Economic indicators are pointing to a change — will you be ready?

You don’t have to be an economist to know that there are economic cycles. As the economy changes business picks up, declines and then picks up again. Over the last year or so, I have shared some techniques to maximize revenue in service and repair businesses. When the economy took a dip, it was not unusual to see businesses in many areas of the country suffer. But times are about to change.

Several economic indicators are pointing to a change in economic conditions — a positive change for the better. For example, interest rates are approaching 45-year lows; the stock market is recovering; real estate prices in most places are peaking. All these events tend to show a growing and improving economy. Companies can expand easier and faster when the money they need to buy new facilities and increase capacity doesn’t cost as much to borrow.

But, just because the economy improves does not mean that all service businesses will do better; we saw that not all businesses fared equally as poorly in the recent economic downturn. So you can’t automatically rejoice and sit back, waiting for the profits to roll in with the changing economy. You still need to outdistance competitors.

Only the businesses that have positioned themselves as the best in the business will be able to take full advantage of these changes.

There are proven techniques to keep a service business ahead of the pack in good times, just like there are techniques to keep a service business growing in bad times. The most important ingredient in a plan to take advantage of the upturn in the economy is timing. Now is the time to prepare your business to more effectively compete in the marketplace for the best service and repair customers.

Market Leaders

More than at previous stages of economic changes, this point in the economic cycle is the time to fully upgrade your company so it represents the top quality company in the market. What’s the secret? Should you completely change the way you do business?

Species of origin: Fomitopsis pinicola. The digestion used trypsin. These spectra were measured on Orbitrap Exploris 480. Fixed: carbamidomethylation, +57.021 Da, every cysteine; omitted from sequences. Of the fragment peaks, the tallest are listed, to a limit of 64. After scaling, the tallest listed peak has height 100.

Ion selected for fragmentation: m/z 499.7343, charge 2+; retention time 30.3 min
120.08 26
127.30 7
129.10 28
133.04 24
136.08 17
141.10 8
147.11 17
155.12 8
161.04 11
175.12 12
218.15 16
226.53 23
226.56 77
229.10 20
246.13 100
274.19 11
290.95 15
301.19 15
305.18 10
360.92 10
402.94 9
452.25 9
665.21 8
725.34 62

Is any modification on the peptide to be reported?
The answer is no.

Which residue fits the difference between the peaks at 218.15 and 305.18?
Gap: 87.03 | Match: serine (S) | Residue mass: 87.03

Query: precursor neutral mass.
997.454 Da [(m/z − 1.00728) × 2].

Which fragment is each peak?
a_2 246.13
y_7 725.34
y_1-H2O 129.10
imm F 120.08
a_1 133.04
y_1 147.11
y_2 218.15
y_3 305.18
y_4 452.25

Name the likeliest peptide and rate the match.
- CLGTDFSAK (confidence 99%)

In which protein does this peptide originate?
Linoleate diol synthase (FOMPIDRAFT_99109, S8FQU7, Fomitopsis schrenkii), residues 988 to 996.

For some companies that may be a good idea but, generally, the secret is not a secret at all. It’s a return to the basics — fundamental business practices that demonstrate to your customers they are the most important person you do business with.

When people perceive they have more spending money or are less worried that they may face a setback financially, they are willing to get service work completed that they may have deferred during rougher times. However, they want the best work for the money they are going to spend.

They tend to be more particular in their selection of a service company. They want (and are willing to pay for) the best. That’s what makes a market leader — a company that repeatedly demonstrates that they are willing to perform at the highest levels, every time.

How can the customer know whether your service technicians do the best work in the business until they hire you? Good question; often they can’t. Even more challenging is the fact that they can’t tell if the work was performed better than what competitors would have done, frequently, even after the job is completed.

So how can a company set themselves apart and get the message out to the customers that they are the market leader?

Customers typically use means they are familiar with to measure the quality of the work. It means that, at a minimum, the work must be professionally completed, but customers today want — and demand — excellent customer service.

Long before your technician tightens the last bolt on the job, your company has to prove to prospective customers that their confidence in selecting your company for their service and repair work will be justified. The image your company presents and maintains begins even before the first contact with a customer.